Many young patients and their families have concluded that the benefits of easing the despair of gender dysphoria far outweigh the risks of taking blockers. For others, the limited studies and politicization of trans medicine can make it difficult to fully evaluate the decision. A Reuters examination of a range of transgender treatments also found scant research into the long-term effects.

Three years after starting the drugs, Emma Basques believes she’s on the right path.

Jacy Chavira, now 22, decided that the medical treatment was not appropriate for her and resumed her female identity.

And the New York adolescent had such a significant loss in bone density after more than two years on blockers that the parents halted use of the drugs.

“We went into this because we wanted to help,” the mother said. “Now I worry that we got into a situation with a very powerful drug and don’t understand what the long-term effects will be.”

‘Time to Start’

It didn’t take long for Cherise and Arick Basques to realize that their toddler was different. The child rejected pants, toy trucks and sports in favor of dresses, Barbie dolls and ballet. When Cherise Basques ran into a friend at a restaurant in their Phoenix suburb and introduced her then-4-year-old as her son, the child shouted: “No! I’m your daughter!”

The couple worked with children — Cherise Basques as an occupational therapist, her husband as a teacher and school administrator — but this was unfamiliar territory. None of the therapists the parents called felt equipped to help. Their pediatrician offered only that things could change once the child started school, the mother said. Eventually, the couple discovered a local support group for parents of transgender children.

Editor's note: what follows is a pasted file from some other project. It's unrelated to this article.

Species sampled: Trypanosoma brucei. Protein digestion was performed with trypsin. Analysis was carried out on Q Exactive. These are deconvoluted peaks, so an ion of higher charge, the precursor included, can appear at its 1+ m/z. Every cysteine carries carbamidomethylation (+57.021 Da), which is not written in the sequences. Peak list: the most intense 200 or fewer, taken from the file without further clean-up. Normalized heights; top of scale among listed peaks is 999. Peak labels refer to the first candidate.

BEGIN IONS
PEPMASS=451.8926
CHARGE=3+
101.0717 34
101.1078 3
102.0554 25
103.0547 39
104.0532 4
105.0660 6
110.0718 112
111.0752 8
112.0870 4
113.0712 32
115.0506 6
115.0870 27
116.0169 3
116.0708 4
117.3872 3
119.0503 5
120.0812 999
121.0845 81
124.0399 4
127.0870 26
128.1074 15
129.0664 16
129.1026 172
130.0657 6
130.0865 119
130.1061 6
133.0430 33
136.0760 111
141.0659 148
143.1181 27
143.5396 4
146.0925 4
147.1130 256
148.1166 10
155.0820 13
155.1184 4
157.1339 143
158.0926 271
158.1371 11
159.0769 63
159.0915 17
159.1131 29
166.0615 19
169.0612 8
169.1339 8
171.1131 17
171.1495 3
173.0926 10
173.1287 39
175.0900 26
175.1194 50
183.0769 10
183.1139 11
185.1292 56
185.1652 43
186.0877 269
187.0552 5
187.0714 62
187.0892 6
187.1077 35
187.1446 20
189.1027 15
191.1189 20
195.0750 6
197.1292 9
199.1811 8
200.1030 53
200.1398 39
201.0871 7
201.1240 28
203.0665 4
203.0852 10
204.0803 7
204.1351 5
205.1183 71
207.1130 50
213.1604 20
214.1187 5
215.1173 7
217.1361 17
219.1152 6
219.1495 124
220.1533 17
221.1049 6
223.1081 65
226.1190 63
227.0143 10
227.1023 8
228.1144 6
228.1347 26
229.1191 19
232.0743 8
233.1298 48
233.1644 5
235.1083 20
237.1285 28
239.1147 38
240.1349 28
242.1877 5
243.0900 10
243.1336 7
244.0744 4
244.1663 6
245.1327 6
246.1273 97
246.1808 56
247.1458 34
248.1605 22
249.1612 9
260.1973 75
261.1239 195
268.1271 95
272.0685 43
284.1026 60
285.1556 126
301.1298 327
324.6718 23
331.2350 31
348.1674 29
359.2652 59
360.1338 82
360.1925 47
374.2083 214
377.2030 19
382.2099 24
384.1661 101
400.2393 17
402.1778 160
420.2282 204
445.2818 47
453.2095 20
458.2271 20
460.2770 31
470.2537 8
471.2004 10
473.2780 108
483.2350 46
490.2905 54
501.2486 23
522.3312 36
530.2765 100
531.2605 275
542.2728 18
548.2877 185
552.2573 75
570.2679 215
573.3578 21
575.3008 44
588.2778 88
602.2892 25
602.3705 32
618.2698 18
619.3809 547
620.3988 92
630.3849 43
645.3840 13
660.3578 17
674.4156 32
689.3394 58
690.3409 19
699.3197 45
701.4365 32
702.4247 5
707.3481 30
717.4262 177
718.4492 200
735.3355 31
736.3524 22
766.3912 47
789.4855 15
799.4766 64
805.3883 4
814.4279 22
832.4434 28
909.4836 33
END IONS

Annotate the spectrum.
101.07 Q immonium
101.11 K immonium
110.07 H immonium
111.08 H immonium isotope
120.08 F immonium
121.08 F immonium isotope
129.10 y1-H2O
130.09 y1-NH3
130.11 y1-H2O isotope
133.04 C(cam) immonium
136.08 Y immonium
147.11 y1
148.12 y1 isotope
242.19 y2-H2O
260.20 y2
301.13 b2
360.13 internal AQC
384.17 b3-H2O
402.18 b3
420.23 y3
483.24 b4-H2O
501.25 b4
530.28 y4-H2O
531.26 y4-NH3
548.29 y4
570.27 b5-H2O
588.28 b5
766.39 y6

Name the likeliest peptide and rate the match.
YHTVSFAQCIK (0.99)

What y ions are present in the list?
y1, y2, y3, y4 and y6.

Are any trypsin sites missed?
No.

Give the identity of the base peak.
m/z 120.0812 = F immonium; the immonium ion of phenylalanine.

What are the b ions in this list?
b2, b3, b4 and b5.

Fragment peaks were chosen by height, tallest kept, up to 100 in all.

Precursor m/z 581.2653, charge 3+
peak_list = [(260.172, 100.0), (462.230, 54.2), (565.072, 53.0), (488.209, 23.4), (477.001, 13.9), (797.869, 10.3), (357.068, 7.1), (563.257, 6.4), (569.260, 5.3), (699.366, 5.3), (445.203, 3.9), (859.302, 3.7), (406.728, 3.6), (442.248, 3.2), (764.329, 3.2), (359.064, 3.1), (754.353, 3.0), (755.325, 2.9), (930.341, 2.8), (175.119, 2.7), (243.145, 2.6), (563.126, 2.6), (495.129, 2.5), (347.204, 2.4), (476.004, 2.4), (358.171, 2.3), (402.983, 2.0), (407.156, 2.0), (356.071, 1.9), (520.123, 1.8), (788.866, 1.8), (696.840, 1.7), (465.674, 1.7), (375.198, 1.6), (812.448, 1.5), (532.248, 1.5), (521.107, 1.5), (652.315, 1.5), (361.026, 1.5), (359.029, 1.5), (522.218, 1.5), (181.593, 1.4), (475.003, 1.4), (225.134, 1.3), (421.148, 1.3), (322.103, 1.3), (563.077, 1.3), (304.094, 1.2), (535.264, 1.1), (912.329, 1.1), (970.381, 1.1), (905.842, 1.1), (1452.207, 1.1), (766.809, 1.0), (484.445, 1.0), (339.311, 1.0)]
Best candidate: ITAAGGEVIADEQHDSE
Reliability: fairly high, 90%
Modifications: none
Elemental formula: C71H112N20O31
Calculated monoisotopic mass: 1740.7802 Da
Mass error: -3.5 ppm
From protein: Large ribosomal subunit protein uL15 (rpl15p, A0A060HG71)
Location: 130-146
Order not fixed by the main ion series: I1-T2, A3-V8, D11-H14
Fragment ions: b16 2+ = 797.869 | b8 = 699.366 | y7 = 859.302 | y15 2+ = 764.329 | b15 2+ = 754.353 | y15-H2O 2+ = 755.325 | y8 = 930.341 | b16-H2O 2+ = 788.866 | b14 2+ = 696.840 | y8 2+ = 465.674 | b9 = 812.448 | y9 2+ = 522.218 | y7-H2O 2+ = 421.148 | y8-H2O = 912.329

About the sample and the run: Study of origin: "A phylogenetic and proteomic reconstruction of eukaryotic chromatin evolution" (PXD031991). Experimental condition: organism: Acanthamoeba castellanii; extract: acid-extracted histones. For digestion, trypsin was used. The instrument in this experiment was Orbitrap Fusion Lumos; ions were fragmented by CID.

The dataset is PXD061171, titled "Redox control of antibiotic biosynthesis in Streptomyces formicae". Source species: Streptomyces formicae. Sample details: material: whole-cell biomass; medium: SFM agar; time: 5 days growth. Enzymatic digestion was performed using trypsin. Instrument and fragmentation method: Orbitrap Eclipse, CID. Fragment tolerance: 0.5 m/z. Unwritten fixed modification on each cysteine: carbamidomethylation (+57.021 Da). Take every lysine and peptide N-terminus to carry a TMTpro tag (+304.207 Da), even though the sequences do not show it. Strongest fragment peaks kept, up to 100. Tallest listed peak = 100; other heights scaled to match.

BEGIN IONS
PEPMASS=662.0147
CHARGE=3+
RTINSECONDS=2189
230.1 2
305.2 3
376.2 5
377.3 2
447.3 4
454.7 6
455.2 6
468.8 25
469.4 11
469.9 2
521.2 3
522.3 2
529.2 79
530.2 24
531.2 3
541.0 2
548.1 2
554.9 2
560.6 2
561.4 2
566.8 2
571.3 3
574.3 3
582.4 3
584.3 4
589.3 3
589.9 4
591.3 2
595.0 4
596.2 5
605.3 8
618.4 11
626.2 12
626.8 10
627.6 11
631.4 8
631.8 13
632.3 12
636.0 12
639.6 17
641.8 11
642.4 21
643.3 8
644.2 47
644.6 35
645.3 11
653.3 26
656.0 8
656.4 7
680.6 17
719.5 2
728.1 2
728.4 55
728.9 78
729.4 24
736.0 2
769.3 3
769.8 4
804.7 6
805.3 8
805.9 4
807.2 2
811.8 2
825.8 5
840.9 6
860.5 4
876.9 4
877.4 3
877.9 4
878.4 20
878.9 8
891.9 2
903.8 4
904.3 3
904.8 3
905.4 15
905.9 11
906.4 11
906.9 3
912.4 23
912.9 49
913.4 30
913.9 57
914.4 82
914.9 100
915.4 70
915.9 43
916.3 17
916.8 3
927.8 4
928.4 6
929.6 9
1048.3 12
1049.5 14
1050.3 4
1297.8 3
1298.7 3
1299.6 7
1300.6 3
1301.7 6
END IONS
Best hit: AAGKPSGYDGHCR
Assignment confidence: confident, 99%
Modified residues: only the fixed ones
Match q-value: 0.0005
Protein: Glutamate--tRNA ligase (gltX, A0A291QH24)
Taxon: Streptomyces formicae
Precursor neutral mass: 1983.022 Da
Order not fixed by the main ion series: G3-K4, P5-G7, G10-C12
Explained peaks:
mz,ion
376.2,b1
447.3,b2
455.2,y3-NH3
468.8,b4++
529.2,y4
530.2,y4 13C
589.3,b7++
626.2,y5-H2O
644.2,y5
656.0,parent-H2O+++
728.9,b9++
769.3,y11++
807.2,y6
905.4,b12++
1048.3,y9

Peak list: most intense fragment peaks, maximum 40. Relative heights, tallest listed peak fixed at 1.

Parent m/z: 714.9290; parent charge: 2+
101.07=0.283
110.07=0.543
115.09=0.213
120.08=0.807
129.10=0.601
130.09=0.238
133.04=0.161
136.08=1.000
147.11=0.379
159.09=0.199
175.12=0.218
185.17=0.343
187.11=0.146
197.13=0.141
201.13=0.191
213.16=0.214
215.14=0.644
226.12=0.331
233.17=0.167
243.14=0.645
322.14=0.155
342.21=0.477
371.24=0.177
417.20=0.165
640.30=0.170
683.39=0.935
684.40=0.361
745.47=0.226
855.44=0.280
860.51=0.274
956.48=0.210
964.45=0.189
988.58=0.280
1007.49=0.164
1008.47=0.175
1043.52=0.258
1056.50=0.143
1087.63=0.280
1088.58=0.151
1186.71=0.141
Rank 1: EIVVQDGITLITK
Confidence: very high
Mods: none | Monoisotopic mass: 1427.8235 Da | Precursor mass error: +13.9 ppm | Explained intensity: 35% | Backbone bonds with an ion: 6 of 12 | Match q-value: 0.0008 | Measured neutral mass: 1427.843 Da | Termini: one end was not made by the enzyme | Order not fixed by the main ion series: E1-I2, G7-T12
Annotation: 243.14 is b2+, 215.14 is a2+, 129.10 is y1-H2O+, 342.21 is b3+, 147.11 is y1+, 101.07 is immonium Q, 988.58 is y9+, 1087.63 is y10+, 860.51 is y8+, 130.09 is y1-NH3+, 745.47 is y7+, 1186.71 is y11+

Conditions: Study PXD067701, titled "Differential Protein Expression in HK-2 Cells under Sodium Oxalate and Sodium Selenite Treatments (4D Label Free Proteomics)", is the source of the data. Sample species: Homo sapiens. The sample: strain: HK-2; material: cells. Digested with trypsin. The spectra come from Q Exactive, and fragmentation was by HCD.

The next year, they allowed the child, then 5, to begin using the name Emma, grow longer hair and take other steps to socially transition. In 2019, when Emma turned 11, a physician at a local gender clinic advised starting blockers.

“At the first subtle signs of puberty, it was like: ‘Yep, that’s it. Time to start!’” recalled Cherise Basques. Along with her husband and Emma, she asked that their full names be used because they consider themselves advocates of the treatment.

For decades, transgender medical treatment in multiple countries was restricted to patients 18 and older. But in the 1990s, a hospital clinic in Amsterdam began treating adolescents.

Puberty blockers can be given as an injection or an implant. (The best known is Lupron, made by AbbVie.)